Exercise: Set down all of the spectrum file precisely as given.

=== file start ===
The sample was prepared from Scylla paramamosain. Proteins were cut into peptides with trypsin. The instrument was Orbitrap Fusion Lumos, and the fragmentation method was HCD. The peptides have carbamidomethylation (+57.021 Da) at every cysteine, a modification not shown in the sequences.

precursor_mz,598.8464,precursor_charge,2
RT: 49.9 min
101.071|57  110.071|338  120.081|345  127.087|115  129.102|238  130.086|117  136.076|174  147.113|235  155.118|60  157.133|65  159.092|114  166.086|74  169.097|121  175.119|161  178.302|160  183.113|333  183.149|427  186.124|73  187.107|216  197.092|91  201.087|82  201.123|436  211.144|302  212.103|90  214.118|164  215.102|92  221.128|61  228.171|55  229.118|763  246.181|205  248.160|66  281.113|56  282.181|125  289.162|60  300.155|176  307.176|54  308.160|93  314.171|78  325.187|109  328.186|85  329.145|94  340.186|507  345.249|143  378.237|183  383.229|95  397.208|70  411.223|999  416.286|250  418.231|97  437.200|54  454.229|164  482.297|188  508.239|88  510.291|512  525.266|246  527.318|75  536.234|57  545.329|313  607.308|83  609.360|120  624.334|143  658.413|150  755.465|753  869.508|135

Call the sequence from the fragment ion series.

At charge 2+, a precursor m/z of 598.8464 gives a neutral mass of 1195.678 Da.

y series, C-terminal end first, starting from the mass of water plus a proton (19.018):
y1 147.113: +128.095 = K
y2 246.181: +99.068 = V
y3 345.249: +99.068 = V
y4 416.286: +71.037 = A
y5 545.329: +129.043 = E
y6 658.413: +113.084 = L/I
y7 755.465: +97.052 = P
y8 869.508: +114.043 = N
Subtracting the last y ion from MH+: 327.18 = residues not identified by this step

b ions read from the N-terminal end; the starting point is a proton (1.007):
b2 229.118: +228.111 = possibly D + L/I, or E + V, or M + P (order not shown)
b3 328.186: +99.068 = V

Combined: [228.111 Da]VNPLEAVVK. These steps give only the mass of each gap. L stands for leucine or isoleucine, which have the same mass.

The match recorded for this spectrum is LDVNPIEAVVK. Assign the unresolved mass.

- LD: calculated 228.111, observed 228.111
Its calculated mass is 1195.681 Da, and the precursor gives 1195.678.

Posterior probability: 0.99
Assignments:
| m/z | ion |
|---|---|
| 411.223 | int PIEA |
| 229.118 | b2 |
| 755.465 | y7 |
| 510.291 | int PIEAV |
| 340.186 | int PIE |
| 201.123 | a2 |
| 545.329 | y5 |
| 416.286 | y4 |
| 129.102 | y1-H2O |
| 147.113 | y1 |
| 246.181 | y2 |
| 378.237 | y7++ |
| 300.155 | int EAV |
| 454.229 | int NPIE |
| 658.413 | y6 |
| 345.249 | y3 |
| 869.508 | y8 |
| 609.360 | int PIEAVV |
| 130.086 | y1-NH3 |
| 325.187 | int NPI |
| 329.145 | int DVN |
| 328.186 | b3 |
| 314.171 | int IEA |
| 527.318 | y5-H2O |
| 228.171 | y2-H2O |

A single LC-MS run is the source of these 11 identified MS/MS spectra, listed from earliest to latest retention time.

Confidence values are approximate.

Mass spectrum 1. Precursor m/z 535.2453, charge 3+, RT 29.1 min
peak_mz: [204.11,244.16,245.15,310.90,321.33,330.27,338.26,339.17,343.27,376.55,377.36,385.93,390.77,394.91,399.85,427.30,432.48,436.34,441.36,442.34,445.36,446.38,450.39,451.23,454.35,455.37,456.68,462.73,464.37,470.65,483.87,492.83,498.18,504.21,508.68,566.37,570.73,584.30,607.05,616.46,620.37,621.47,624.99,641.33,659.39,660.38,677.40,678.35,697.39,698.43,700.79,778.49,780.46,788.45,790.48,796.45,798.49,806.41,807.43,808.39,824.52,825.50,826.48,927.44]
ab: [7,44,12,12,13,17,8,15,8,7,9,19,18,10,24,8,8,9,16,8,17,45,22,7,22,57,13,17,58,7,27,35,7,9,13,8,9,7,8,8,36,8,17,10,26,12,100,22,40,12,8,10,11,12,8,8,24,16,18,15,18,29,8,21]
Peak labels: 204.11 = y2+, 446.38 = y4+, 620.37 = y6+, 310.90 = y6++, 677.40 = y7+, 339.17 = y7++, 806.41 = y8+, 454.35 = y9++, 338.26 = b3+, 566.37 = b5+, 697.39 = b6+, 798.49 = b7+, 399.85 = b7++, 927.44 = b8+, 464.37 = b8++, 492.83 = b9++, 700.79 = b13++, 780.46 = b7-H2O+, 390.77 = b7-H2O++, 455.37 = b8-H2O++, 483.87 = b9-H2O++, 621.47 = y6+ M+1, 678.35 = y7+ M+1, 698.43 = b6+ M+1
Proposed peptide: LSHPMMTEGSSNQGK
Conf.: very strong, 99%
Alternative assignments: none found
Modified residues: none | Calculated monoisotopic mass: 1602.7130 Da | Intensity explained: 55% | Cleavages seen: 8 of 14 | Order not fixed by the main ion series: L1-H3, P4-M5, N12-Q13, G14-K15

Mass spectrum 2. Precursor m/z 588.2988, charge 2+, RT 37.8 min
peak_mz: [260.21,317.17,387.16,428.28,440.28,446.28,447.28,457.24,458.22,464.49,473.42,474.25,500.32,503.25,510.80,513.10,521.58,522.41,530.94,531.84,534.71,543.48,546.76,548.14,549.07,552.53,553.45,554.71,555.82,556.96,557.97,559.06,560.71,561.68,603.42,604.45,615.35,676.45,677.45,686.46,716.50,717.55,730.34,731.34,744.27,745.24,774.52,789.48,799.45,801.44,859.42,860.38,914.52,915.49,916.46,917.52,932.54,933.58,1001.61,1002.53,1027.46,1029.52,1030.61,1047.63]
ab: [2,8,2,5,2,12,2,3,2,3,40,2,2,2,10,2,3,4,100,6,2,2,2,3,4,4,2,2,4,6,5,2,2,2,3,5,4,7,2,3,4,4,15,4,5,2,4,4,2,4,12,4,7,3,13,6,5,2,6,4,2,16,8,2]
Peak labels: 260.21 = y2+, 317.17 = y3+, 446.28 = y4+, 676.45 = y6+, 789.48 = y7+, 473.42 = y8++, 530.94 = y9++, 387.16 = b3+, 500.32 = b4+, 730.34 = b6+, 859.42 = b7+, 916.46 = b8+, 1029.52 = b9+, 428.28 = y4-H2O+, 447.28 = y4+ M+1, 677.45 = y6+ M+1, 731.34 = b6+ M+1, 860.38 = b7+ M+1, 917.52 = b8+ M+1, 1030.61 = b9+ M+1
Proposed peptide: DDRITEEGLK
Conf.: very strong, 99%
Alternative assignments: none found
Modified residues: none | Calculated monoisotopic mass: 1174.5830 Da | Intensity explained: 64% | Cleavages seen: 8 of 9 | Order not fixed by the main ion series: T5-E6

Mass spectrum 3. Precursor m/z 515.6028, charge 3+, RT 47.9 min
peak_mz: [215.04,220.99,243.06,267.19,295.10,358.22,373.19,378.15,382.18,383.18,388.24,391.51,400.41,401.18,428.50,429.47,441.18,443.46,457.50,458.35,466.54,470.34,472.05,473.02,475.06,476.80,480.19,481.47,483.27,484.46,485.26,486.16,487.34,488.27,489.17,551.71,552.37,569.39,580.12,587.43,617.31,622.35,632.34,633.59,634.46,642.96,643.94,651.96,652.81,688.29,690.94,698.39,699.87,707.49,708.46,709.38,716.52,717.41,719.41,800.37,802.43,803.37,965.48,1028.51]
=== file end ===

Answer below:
The sample was prepared from Scylla paramamosain. Proteins were cut into peptides with trypsin. The instrument was Orbitrap Fusion Lumos, and the fragmentation method was HCD. The peptides have carbamidomethylation (+57.021 Da) at every cysteine, a modification not shown in the sequences.

precursor_mz,598.8464,precursor_charge,2
RT: 49.9 min
101.071|57  110.071|338  120.081|345  127.087|115  129.102|238  130.086|117  136.076|174  147.113|235  155.118|60  157.133|65  159.092|114  166.086|74  169.097|121  175.119|161  178.302|160  183.113|333  183.149|427  186.124|73  187.107|216  197.092|91  201.087|82  201.123|436  211.144|302  212.103|90  214.118|164  215.102|92  221.128|61  228.171|55  229.118|763  246.181|205  248.160|66  281.113|56  282.181|125  289.162|60  300.155|176  307.176|54  308.160|93  314.171|78  325.187|109  328.186|85  329.145|94  340.186|507  345.249|143  378.237|183  383.229|95  397.208|70  411.223|999  416.286|250  418.231|97  437.200|54  454.229|164  482.297|188  508.239|88  510.291|512  525.266|246  527.318|75  536.234|57  545.329|313  607.308|83  609.360|120  624.334|143  658.413|150  755.465|753  869.508|135

Call the sequence from the fragment ion series.

At charge 2+, a precursor m/z of 598.8464 gives a neutral mass of 1195.678 Da.

y series, C-terminal end first, starting from the mass of water plus a proton (19.018):
y1 147.113: +128.095 = K
y2 246.181: +99.068 = V
y3 345.249: +99.068 = V
y4 416.286: +71.037 = A
y5 545.329: +129.043 = E
y6 658.413: +113.084 = L/I
y7 755.465: +97.052 = P
y8 869.508: +114.043 = N
Subtracting the last y ion from MH+: 327.18 = residues not identified by this step

b ions read from the N-terminal end; the starting point is a proton (1.007):
b2 229.118: +228.111 = possibly D + L/I, or E + V, or M + P (order not shown)
b3 328.186: +99.068 = V

Combined: [228.111 Da]VNPLEAVVK. These steps give only the mass of each gap. L stands for leucine or isoleucine, which have the same mass.

The match recorded for this spectrum is LDVNPIEAVVK. Assign the unresolved mass.

- LD: calculated 228.111, observed 228.111
Its calculated mass is 1195.681 Da, and the precursor gives 1195.678.

Posterior probability: 0.99
Assignments:
| m/z | ion |
|---|---|
| 411.223 | int PIEA |
| 229.118 | b2 |
| 755.465 | y7 |
| 510.291 | int PIEAV |
| 340.186 | int PIE |
| 201.123 | a2 |
| 545.329 | y5 |
| 416.286 | y4 |
| 129.102 | y1-H2O |
| 147.113 | y1 |
| 246.181 | y2 |
| 378.237 | y7++ |
| 300.155 | int EAV |
| 454.229 | int NPIE |
| 658.413 | y6 |
| 345.249 | y3 |
| 869.508 | y8 |
| 609.360 | int PIEAVV |
| 130.086 | y1-NH3 |
| 325.187 | int NPI |
| 329.145 | int DVN |
| 328.186 | b3 |
| 314.171 | int IEA |
| 527.318 | y5-H2O |
| 228.171 | y2-H2O |

A single LC-MS run is the source of these 11 identified MS/MS spectra, listed from earliest to latest retention time.

Confidence values are approximate.

Mass spectrum 1. Precursor m/z 535.2453, charge 3+, RT 29.1 min
peak_mz: [204.11,244.16,245.15,310.90,321.33,330.27,338.26,339.17,343.27,376.55,377.36,385.93,390.77,394.91,399.85,427.30,432.48,436.34,441.36,442.34,445.36,446.38,450.39,451.23,454.35,455.37,456.68,462.73,464.37,470.65,483.87,492.83,498.18,504.21,508.68,566.37,570.73,584.30,607.05,616.46,620.37,621.47,624.99,641.33,659.39,660.38,677.40,678.35,697.39,698.43,700.79,778.49,780.46,788.45,790.48,796.45,798.49,806.41,807.43,808.39,824.52,825.50,826.48,927.44]
ab: [7,44,12,12,13,17,8,15,8,7,9,19,18,10,24,8,8,9,16,8,17,45,22,7,22,57,13,17,58,7,27,35,7,9,13,8,9,7,8,8,36,8,17,10,26,12,100,22,40,12,8,10,11,12,8,8,24,16,18,15,18,29,8,21]
Peak labels: 204.11 = y2+, 446.38 = y4+, 620.37 = y6+, 310.90 = y6++, 677.40 = y7+, 339.17 = y7++, 806.41 = y8+, 454.35 = y9++, 338.26 = b3+, 566.37 = b5+, 697.39 = b6+, 798.49 = b7+, 399.85 = b7++, 927.44 = b8+, 464.37 = b8++, 492.83 = b9++, 700.79 = b13++, 780.46 = b7-H2O+, 390.77 = b7-H2O++, 455.37 = b8-H2O++, 483.87 = b9-H2O++, 621.47 = y6+ M+1, 678.35 = y7+ M+1, 698.43 = b6+ M+1
Proposed peptide: LSHPMMTEGSSNQGK
Conf.: very strong, 99%
Alternative assignments: none found
Modified residues: none | Calculated monoisotopic mass: 1602.7130 Da | Intensity explained: 55% | Cleavages seen: 8 of 14 | Order not fixed by the main ion series: L1-H3, P4-M5, N12-Q13, G14-K15

Mass spectrum 2. Precursor m/z 588.2988, charge 2+, RT 37.8 min
peak_mz: [260.21,317.17,387.16,428.28,440.28,446.28,447.28,457.24,458.22,464.49,473.42,474.25,500.32,503.25,510.80,513.10,521.58,522.41,530.94,531.84,534.71,543.48,546.76,548.14,549.07,552.53,553.45,554.71,555.82,556.96,557.97,559.06,560.71,561.68,603.42,604.45,615.35,676.45,677.45,686.46,716.50,717.55,730.34,731.34,744.27,745.24,774.52,789.48,799.45,801.44,859.42,860.38,914.52,915.49,916.46,917.52,932.54,933.58,1001.61,1002.53,1027.46,1029.52,1030.61,1047.63]
ab: [2,8,2,5,2,12,2,3,2,3,40,2,2,2,10,2,3,4,100,6,2,2,2,3,4,4,2,2,4,6,5,2,2,2,3,5,4,7,2,3,4,4,15,4,5,2,4,4,2,4,12,4,7,3,13,6,5,2,6,4,2,16,8,2]
Peak labels: 260.21 = y2+, 317.17 = y3+, 446.28 = y4+, 676.45 = y6+, 789.48 = y7+, 473.42 = y8++, 530.94 = y9++, 387.16 = b3+, 500.32 = b4+, 730.34 = b6+, 859.42 = b7+, 916.46 = b8+, 1029.52 = b9+, 428.28 = y4-H2O+, 447.28 = y4+ M+1, 677.45 = y6+ M+1, 731.34 = b6+ M+1, 860.38 = b7+ M+1, 917.52 = b8+ M+1, 1030.61 = b9+ M+1
Proposed peptide: DDRITEEGLK
Conf.: very strong, 99%
Alternative assignments: none found
Modified residues: none | Calculated monoisotopic mass: 1174.5830 Da | Intensity explained: 64% | Cleavages seen: 8 of 9 | Order not fixed by the main ion series: T5-E6

Mass spectrum 3. Precursor m/z 515.6028, charge 3+, RT 47.9 min
peak_mz: [215.04,220.99,243.06,267.19,295.10,358.22,373.19,378.15,382.18,383.18,388.24,391.51,400.41,401.18,428.50,429.47,441.18,443.46,457.50,458.35,466.54,470.34,472.05,473.02,475.06,476.80,480.19,481.47,483.27,484.46,485.26,486.16,487.34,488.27,489.17,551.71,552.37,569.39,580.12,587.43,617.31,622.35,632.34,633.59,634.46,642.96,643.94,651.96,652.81,688.29,690.94,698.39,699.87,707.49,708.46,709.38,716.52,717.41,719.41,800.37,802.43,803.37,965.48,1028.51]